Skip to main content

Tip Sheets

Wet, warm weather makes for muted fall foliage in New York

Media Contact

Lindsey Hadlock

The colors of the 2018 fall foliage season will be delayed and less vibrant, predicts Taryn Bauerle, Cornell University associate professor of plant science, whose research focuses on how plants communicate water stress.


Taryn Bauerle

Taryn Bauerle

Associate Professor

"The goldilocks of fall colors is warm sunny days followed by cool nights. Right now, New York has had a very wet and warm fall that will delay changes in foliage and lessen their vibrancy. Therefore, we can expect fall foliage to be less vivid this year.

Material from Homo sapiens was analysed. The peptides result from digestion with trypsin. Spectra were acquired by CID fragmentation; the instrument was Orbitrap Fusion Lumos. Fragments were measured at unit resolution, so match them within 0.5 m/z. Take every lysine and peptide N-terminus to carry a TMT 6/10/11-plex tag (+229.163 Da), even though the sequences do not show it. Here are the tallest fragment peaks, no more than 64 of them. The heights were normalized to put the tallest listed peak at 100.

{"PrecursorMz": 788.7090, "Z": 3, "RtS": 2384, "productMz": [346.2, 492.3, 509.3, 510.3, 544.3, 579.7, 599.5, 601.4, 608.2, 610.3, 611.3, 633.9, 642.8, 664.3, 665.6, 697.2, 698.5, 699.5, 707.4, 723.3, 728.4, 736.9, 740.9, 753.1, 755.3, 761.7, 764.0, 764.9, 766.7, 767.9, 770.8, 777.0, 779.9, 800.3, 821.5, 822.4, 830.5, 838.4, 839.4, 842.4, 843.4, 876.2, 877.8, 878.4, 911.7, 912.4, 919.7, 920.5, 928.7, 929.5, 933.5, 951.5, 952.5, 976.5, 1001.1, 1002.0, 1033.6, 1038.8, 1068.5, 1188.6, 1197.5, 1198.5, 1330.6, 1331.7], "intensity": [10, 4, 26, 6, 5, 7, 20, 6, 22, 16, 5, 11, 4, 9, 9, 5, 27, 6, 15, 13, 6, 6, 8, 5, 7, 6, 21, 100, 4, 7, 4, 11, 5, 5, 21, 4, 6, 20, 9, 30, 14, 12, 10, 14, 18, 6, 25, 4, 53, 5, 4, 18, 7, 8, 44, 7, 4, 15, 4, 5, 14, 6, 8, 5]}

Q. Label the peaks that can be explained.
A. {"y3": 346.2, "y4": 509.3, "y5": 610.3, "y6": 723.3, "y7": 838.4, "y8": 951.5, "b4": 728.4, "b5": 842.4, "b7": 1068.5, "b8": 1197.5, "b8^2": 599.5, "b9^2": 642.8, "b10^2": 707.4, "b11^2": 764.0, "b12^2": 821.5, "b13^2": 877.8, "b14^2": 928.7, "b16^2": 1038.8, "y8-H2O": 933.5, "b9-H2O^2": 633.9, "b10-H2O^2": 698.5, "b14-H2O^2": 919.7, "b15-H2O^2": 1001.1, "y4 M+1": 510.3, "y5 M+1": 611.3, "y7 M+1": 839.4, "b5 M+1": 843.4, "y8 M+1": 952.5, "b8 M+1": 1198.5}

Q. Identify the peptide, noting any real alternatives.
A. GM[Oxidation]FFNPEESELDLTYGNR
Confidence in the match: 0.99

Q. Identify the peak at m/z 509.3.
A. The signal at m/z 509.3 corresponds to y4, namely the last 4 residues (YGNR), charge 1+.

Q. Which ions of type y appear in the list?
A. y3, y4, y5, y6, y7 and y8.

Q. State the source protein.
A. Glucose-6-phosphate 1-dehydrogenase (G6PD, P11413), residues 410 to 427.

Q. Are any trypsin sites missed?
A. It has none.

"Temperature and moisture are the major drivers of the fall foliage display. As with most principles, a lot of anything isn’t good. Too little water and warm temperatures increases the chances of early leaf fall and hence poor fall colors. Too much water and warm temperatures increases the likelihood of diseases.”


Cornell University has television, ISDN and dedicated Skype/Google+ Hangout studios available for media interviews.